Saturday, 15 November 2008

Music for November, or what happened when a violin began to play. . .

It's been one of those weeks when I've serendipitously been led up so many wonderful musical paths touching on so many of my current and expanding interests, that it's left me awed and humbled by the emotional power of so many amazing artists.

It's been years since I've attended a concert by the Toronto Symphony Orchestra, but I went Wednesday night to hear a programme they were billing as a night of English music. The line-up was "Four Sea Interludes" from Benjamin Britten's Peter Grimes, Ralph Vaughan Williams' beautiful, beautiful Symphony No. 5 in D Major - both composed during the Second World War - and the North American premiere of Mark-Antony Turnage's violin concerto Mambo, Blues and Tarantella. In honour of Remembrance Day week, I've been listening to Britten's War Requiem, based in part on the poetry of Wilfrid Owen, both on CD and in this interesting, newly released DVD of Derek Jarman's film adaptation, using archival footage and symbolic theatricality all set to Britten's music. The cast is wonderful - Laurence Olivier as an older veteran clutching the photo of a nurse to his chest; Nathanial Parker as Owen, and the luminous Tilda Swinton playing different generations of nurses.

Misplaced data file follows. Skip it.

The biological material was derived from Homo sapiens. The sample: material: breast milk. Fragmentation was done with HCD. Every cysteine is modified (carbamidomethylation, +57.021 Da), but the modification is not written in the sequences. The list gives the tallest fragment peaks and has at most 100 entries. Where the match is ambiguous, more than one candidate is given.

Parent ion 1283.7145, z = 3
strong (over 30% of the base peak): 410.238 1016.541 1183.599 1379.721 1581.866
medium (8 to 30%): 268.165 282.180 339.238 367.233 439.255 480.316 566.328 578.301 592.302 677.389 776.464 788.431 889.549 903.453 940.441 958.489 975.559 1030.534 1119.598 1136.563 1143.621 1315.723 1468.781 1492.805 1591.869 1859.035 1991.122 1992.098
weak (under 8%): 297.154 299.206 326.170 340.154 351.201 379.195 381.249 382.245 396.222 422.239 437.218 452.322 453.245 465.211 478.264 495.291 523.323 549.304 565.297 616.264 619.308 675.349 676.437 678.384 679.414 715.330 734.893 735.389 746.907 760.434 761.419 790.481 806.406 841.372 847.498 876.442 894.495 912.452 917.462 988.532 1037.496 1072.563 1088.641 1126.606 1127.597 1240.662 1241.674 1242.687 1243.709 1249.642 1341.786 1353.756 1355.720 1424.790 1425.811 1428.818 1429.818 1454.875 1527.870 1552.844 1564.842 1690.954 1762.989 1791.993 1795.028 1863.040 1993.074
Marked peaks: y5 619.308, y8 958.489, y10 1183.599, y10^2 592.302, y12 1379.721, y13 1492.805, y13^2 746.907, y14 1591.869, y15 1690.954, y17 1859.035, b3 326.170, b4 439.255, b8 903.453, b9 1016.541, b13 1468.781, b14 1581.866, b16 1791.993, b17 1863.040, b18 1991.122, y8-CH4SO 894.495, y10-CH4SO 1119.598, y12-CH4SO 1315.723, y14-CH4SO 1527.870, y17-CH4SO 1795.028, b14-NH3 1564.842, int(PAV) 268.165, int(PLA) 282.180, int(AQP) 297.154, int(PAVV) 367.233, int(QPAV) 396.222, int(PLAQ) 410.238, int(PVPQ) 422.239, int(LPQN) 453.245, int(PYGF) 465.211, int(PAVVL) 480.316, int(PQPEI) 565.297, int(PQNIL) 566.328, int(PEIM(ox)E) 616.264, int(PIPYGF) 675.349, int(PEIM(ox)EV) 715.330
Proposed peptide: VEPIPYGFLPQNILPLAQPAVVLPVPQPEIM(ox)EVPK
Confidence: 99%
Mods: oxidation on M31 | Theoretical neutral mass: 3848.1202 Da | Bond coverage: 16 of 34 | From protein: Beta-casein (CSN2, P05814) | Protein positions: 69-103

Of the three concert pieces, my favourite was definitely the Vaughan Williams but while I found the Turnage a bit too jarring and not quite my cup of tea, I couldn't help but marvel at the technical artistry required and displayed by the violin soloist Christian Tetzlaff. Someday I would definitely like to see or hear a recording (is there one available out there?) of Turnage's opera based on Sean O'Casey's play, The Silver Tassie - one of my favourite First World War plays. His musical style would definitely suit the play's second act, set on the battlefield and in stark, expressionist contrast to the realism that permeates the rest of the play. His new piece definitely had me yearning to hear more of the violin - is there any better instrument to accompany the melancholy, dark and windy nights of November? I'd forgotten that Roy Thompson Hall has an extremely well-stocked Music Store with very knowledgeable staff and so off I went at intermission to browse. And found some wonderful discs. I'm still on a Weill and Cabaret high and so I picked up Speak Low: Songs by Kurt Weill sung by Anne Sofie Von Otter (which includes a recording of "I'm a Stranger Here Myself" - a song I've been looking for since I first heard it during the Kurt Weill night at the Cabaret Festival) and Ute Lemper's Blood & Feathers: Live from the Cafe Carlyle which is absolutely FANTASTIC! Everything - the incredible singing, the flirtatious banter, the humour - I love, love, love this CD. It has the BEST version I've ever heard of the song "Cabaret" which Lemper turns into a medley infused with bits from Weill's "Mack the Knife", Edith Piaf songs, the odd line from Kander and Ebb's other big musical Chicago, and other songs from Cabaret. The CD also has a terrific Moon Medley where contemporary songs by Van Morrison, Sting, Joni Mitchell and Tom Waits fit perfectly with Weill and Brecht's "Bilbao Song" and Harold Arlen's "It's Only a Paper Moon". And speaking of Tom Waits - I just saw the Tarragon Theatre's incredible and inventive production of Black Rider - the crazy musical collaboration with Waits, Robert Wilson and William S. Burroughs. I must get the CD for this as well - loved the songs.